Growing up, I wasn’t taught to make my own decisions, but doing what I was told was the expectation. When I had to make decisions for myself, they often did not seem to be the best choice.
In hindsight, what I regretted as poor decisions was more often than not a lesson I needed to learn.
Now that I’m older, I’m beginning to realize that delaying making decisions is delaying living. It is missing opportunities and open doors. The decisions I choose to make are mine alone. Right or wrong, it is totally my choice. Any decision is better than no decision.
“I step out of the tomb of uncertainty. The power of decision is mine.”
My vision was never great, but I thought it was normal with glasses. Then I had cataract surgery and was amazed at how clearly I could see. I had been looking through a cloud. What I thought was normal, was far from it. The world was in focus for the first time since I could remember, and I realized how much I had been missing. It made me wonder how much of what I think is normal have I been viewing through a cloud?
Growing up in a small farm community in the Midwest clouded my vision of the world. Not being exposed to different races and cultures gave me a limited view. It was easy to assume that everyone had the same life experiences as me.
Visiting different parts of the world, and even parts of our own country was an eye-opening experience. Talking openly to people of diverse races, cultures, ages and backgrounds taught me that even though we may all seem different, when the vision is clear, we are all the same.
How clearly do I see myself or is that clouded by self-doubt, lack of confidence and other people’s perceptions–how they see me?
It is necessary to stay open-minded, ask questions and listen to people who are different than me. When I questioned my own reality about the world, people and even myself, the focus became clear and changed my life.
It’s difficult in today’s world not to get in a funk. Not seeing family and friends or even being able to go out to dinner takes its toll, let alone the fear and anxiety of the pandemic. Throw in the hate, violence, racism and negativity we are bombarded with, it’s often hard to find joy.
This morning, turning the page in my journal, these words jumped out at me, “Dive into every joy!”
I started contemplated things that bring me joy that I’ve been neglecting. Music, meditation and writing were high on the list. What does it mean to dive into joy? Diving is letting go, free falling. Once you dive, you’re committed; there’s no turning back mid-dive. When you dive into the water, you are totally immersed. There is nothing else but the water. Whatever is happening on shore is meaningless. For me, diving into joy is completely embracing and giving myself to that which brings me joy and forgetting, at least for a time, everything else.
What joy can you dive into today?
Starting week four of Shelter in Place, I feel like I’m handling it pretty well. When the order first came down, one of the first things I did was to load some library books on my Kindle so I would have plenty to read. The first book I read was A Gentleman in Moscow by Amor Towles. It proved to be especially appropriate. It is the story of a Russian aristocrat who was placed under house arrest during the Russian Revolution. He had been staying in a hotel in Moscow and was ordered not to leave the hotel for the rest of his life. Instead of the nice suite he had been inhabiting, he was relegated to a small room in the attic. His philosophy was no matter the circumstances one finds oneself in, make the most of it.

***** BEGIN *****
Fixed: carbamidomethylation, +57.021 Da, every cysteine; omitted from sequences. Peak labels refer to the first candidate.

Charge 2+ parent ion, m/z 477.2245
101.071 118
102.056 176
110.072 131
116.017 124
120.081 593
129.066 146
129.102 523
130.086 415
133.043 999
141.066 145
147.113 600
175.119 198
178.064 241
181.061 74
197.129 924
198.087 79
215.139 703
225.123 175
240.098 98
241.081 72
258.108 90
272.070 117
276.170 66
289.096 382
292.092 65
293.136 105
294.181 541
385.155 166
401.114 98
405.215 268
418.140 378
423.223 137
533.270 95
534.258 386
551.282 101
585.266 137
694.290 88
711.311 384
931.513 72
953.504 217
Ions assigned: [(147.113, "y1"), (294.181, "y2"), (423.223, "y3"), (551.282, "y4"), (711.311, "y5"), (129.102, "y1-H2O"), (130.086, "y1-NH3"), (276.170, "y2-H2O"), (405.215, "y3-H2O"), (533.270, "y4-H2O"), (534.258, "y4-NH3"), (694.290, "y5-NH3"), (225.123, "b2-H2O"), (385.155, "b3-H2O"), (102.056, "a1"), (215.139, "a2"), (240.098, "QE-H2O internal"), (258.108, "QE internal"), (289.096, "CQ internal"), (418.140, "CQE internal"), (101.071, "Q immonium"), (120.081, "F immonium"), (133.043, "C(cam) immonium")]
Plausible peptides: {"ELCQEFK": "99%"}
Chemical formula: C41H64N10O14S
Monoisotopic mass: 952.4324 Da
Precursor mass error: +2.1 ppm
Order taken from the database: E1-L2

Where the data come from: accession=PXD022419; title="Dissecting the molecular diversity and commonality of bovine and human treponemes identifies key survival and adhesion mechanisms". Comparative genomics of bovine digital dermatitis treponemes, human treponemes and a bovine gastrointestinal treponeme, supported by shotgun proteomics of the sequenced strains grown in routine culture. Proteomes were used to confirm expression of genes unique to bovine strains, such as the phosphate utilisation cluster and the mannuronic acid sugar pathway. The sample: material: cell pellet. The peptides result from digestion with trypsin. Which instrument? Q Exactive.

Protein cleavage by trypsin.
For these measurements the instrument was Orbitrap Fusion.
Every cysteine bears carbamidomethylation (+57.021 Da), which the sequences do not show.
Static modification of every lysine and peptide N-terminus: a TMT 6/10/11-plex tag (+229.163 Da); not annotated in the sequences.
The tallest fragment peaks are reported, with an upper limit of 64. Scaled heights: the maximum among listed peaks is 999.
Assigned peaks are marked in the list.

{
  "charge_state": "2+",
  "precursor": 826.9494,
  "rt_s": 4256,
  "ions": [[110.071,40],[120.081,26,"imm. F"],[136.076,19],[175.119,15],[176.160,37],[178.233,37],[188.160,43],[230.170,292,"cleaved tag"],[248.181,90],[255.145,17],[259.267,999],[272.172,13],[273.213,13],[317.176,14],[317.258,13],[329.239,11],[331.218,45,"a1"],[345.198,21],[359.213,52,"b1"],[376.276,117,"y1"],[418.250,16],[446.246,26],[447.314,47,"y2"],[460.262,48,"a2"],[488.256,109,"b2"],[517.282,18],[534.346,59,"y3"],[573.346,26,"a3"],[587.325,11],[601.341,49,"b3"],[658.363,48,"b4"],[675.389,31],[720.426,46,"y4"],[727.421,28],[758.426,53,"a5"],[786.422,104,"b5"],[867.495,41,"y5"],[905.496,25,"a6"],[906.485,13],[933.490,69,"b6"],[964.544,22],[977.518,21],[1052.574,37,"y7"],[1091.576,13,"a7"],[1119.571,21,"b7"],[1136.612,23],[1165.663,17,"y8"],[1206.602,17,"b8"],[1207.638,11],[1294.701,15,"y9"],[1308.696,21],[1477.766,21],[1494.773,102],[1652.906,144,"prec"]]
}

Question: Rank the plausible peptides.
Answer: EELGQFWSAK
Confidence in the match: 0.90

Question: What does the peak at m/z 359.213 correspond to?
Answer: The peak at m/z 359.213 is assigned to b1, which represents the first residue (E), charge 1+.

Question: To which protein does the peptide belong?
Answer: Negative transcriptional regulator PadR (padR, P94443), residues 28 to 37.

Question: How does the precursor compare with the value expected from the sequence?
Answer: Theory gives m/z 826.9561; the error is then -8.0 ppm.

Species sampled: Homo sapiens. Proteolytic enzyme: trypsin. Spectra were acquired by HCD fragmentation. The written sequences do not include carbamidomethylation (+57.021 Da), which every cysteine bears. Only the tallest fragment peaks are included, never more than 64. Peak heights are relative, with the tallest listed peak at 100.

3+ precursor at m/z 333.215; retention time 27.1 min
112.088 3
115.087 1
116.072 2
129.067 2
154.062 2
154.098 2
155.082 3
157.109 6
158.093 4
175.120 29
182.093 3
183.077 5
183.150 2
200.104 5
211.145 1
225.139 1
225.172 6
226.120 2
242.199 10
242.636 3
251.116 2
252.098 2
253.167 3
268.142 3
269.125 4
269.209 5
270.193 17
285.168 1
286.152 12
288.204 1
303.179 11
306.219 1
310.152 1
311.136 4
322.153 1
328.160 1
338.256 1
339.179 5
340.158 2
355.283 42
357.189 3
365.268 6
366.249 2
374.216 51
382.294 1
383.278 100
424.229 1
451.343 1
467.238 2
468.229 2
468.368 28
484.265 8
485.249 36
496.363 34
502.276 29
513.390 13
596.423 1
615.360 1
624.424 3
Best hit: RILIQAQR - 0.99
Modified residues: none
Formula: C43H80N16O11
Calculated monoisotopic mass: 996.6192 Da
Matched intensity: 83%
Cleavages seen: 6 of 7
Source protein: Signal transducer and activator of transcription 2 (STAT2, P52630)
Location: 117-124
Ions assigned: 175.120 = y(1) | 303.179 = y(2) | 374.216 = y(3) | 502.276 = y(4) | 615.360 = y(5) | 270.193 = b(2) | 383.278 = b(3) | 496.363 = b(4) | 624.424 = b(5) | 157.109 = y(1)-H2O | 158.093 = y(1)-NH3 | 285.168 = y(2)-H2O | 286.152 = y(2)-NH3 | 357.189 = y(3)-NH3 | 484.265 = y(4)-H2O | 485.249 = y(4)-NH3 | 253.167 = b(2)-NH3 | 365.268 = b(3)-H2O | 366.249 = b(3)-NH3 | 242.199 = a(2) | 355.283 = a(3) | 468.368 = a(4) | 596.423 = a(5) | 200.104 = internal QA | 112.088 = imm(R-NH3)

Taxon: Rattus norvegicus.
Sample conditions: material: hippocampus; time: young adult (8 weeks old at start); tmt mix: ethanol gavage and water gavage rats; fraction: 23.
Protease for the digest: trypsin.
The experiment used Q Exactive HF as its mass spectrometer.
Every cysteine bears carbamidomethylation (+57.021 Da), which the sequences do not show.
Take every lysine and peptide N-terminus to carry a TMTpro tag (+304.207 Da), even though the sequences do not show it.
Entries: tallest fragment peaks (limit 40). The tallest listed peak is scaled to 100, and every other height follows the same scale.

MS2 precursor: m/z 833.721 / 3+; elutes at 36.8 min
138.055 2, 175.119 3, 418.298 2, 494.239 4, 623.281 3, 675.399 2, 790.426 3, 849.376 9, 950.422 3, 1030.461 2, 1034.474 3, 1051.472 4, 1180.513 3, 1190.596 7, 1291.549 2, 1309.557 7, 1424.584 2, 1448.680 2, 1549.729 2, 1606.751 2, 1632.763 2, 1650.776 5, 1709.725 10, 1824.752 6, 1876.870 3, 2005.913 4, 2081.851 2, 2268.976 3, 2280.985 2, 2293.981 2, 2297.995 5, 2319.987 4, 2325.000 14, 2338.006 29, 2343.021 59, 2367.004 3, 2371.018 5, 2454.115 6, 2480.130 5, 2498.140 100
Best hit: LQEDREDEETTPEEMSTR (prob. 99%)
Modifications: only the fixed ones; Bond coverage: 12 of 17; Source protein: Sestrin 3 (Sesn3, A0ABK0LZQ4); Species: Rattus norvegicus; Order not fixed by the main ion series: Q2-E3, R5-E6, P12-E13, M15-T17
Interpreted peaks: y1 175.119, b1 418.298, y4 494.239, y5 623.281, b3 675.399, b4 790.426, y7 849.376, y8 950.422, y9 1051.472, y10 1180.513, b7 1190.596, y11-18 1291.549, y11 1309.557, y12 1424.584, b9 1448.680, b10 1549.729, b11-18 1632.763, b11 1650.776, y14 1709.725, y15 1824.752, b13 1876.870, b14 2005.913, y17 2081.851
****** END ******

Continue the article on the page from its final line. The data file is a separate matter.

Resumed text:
He had few personal belongings but he took a few to the attic to make it feel more like home. He took the high quality sheets he was used to and made up the small bed in the attic. Quality soaps were also acquired. He started his day with good coffee, dined well, dressed and kept up his daily grooming, keeping to a normal routine. His next strategy was to make himself as useful as possible to the hotel employees and was befriended by a little girl living at the hotel. The child’s curiosity was infectious and he willing joined in the games of exploring the hotel.
My take-away from the book, was I can’t control what is happening right now, but I can to make the most of it. I now have time for a long, leisurely bubble bath. I stocked up on the Starbuck’s French Roast I love and have even reacquainted myself with cooking and baking.
There is no excuse not to spend time writing, meditating and reevaluating where I’m heading in life.
Exercise is a priority. I’m still able to take walks while social distancing and do some kind of strength workout a few times a week. A website that has great, free workout videos is Fitness Blender. They have something for every level using equipment or no equipment.
I strive to eat healthy but don’t get restrictive. I’m monitoring my weight more diligently than during normal times and when I see it start to creep up, eating a lighter dinner does the trick.
This may be the best time to get out the good china and put some candles on the table—all those things we save for a special occasion. This virus has taught me that every day I’m healthy and alive is a special occasion.